NGU is not the only STI syndrome to have been reported in association with M genitalium in men. Individuals with chronic prostatitis have had a high prevalence of M genitalium in semen specimens relative to control men.[13] A single case report suggested that, like gonococcus and C trachomatis, M genitalium may be a cause of sexually transmitted conjunctivitis; Bjornelius and colleagues[14] reported a 22-year-old man with coexistent M genitalium urethritis and conjunctivitis.

Evidence in women. Although M genitalium has been associated with otherwise unexplained cervicitis in women, the magnitude of this association has been smaller than that seen for NGU in men.[14,15] (Again, Dr. Jensen had a great forest plot that doesn't seem to be published.) M genitalium has also been implicated as an agent that plays a role in disease of the female upper genital tract; Cohen and colleagues[17] were able to identify the pathogen by PCR in 9 of 48 women with endometritis and 1 of 57 women without endometritis in a study conducted in Kenya, an OR of nearly 13.[17] In the multicenter PEACH study, M genitalium was identified in 8% of endometrial specimens from women with histologically confirmed endometritis.[18]

Other investigators have also identified associations between the presence of M genitalium in the female genital tract and risk for pelvic inflammatory disease in women,[19,20] as well as chronic sequelae of pelvic inflammatory disease, such as tubal factor infertility. A case-control study by Svenstrup and colleagues[21] found an OR of 4.5 (95% confidence interval [CI] 1.2-16) for tubal factor infertility in women with serologic evidence of past infection with M genitalium. Of interest, the OR for past infection with C trachomatis, a pathogen widely accepted as an etiologic agent of tubal factor infertility, was only 1.9 (0.7-5.2).[21]

M genitalium and Persistence of STI Syndromes in the Absence of Specific Therapy

A second line of epidemiologic evidence favoring the classification of M genitalium infection as an STI relates to the persistence of NGU in individuals who do not receive therapy that eradicates M genitalium. Dr. Jensen described a study that evaluated 78 men with persistent posttreatment urethritis; 41% of these men had persistent M genitalium identified by PCR. Men who had been treated with azithromycin were less likely to be M genitalium-positive than those treated with erythromycin or doxycycline.[22]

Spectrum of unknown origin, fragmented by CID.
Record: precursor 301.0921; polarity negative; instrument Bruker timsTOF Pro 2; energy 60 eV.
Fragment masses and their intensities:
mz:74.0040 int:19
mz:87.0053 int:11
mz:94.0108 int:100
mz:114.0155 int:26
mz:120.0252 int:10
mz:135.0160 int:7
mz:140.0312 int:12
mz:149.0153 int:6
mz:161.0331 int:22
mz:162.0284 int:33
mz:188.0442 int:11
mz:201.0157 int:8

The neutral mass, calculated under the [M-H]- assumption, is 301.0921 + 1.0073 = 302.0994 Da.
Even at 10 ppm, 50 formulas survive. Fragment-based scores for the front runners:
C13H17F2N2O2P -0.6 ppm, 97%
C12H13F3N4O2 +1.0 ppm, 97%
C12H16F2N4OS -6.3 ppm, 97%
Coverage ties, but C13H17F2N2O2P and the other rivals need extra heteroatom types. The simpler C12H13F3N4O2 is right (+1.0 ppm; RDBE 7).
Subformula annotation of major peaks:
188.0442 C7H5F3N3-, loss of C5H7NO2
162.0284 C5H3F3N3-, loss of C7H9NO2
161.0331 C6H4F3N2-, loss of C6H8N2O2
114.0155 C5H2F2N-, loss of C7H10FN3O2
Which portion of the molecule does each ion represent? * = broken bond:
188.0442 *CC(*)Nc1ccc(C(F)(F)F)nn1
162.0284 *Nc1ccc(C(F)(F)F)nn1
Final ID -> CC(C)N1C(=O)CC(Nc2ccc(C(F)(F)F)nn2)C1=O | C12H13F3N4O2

A case-control study by Yokoi and colleagues[23] compared individuals with "postgonococcal urethritis" (PGU) (signs and symptoms of gonorrhea persisting after eradication of Neisseria gonorrhea infection) with individuals with resolution of symptoms. The OR for PGU among individuals with baseline M genitalium infection was 8.4; after removing individuals with predictable PGU due to coinfection with C trachomatis, this OR increased to 14.5.[23]

In data derived from the PEACH study, mentioned above, and presented at the 2007 meeting of the International Society for Sexually Transmitted Diseases Research (ISSTDR), the identification of M genitalium in clinical specimens was a strong predictor of histologic endometritis (OR 3.4, 95% CI 1.6-8.7), but also predicted persistent endometritis following treatment with cefoxitin and doxycycline (OR for persistence 3.7 [1.6-6.9]), as well as recurrent pelvic inflammatory disease.[24]

Concordance of Infection Within Sexual Partnerships and Clusters

A third important line of epidemiologic evidence suggesting that M genitalium is a sexually transmitted pathogen is the concordance of infection status in sexual partners of infected individuals. A number of studies have found that the prevalence of M genitalium carriage in the genital tracts of sex partners of individuals with apparent M genitalium infection is higher than would be expected, on the basis of the prevalence of carriage in the general population.[15,22] Furthermore, molecular epidemiologic data, which is based on typing of the mgpB gene, have shown that strains are identical within a sexual partnership, but distinct from strains in other, unrelated partnerships.[25]

Specific Therapy for M genitalium Infection and Emergence of Antimicrobial Resistance